General Computer Use and Security

The following guidelines have been established to provide information regarding standard computing practices and methods to protect yourself and your information. We ask that all users take steps to protect the campus network and our computing environment. Please review and follow the Acceptable Use Policy and Agreement, as well as the guidelines listed below.

1. Individual usernames, unique passwords, and system access codes are created to provide students with an appropriate working environment. Please take care to protect this information. Never share this information under any circumstances. Remember, you are responsible for any activities associated with your account. Administrators, employees, or other students should never ask for or be given your password. Under no circumstances should you give your account access information to anyone or log in as anyone else.

2. Log off the computer when you are done using it. If you don’t log off, someone else can use your active session. The most simple and effective security practice is to log off your computer when you leave. For Windows XP computers, click "start", and select "log off." Click "OK" to log off.

3. Selecting good passwords and changing passwords on a regular basis is very important. An effective password is one that is difficult for an intruder to guess. Your password must be 4-6 characters and should contain at least one alphabetic, one numeric, and one non-alphabetic character such as an @, #, or %. Try to avoid simple, obvious, or predictable passwords like names, nicknames, birth dates, the names of pets, places, or any other information that is easily available to others. Also avoid simple keyboard patterns such as 12345. These can be easily spotted when you are typing them. Do not store written passwords in obvious places such as under keyboards, on a calendar, or in open file areas. You should always change default passwords and initial access passwords as soon as possible. Construct your password using a system so that you can remember it whenever you need it without having to write it down to jog your memory. An example of a good password that meets these recommendations is an acronym or a quotation. For example, "I like to ski with friends" would become "il2swf" - a tough password to crack.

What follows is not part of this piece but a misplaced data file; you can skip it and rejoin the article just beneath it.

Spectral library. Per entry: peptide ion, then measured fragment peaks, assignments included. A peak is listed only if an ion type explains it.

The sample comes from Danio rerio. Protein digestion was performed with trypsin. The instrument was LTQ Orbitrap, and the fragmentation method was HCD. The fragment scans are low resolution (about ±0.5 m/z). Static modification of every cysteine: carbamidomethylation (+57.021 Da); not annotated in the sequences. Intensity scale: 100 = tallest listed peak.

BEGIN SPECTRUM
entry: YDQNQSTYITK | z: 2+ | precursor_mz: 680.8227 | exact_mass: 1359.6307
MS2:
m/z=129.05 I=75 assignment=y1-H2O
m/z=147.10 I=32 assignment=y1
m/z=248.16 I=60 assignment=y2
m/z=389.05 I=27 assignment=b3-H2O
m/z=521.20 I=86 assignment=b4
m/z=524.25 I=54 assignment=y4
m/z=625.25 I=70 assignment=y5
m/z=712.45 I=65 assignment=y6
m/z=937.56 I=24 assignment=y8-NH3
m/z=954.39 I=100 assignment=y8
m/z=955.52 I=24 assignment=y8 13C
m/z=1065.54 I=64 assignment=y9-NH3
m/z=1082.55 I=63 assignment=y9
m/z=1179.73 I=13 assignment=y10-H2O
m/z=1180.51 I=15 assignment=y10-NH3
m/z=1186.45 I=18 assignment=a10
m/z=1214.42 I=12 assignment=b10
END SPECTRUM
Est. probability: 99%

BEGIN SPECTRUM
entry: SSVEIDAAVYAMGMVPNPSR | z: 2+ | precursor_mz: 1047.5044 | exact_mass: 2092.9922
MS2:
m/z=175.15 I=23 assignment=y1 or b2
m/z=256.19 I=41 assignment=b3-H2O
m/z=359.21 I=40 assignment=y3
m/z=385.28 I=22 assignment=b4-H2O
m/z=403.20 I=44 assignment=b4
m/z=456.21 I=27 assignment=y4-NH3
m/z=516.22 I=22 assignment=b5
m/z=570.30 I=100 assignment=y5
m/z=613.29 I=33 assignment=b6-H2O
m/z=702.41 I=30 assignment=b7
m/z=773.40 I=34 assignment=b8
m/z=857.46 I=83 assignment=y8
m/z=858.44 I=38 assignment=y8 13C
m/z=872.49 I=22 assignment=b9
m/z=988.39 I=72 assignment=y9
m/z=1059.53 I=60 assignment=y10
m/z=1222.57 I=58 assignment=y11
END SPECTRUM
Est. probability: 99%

4. The transmission or distribution of offensive, obscene, or harassing material is prohibited.

5. SUNY Broome maintains a host of servers and applications for which your account has access for valid use. Use of college systems, in particular Email and Internet, are to be used only to conduct college business. All activities conducted on college systems are considered the property of the college and are open to access, investigation, and review by Information Technology Services staff. Swift corrective action may be taken if abusive or threatening situations are identified. Further, individual users should be aware that their communications and actions could be subject to request for disclosure, and are not exempt from New York State or Federal Law.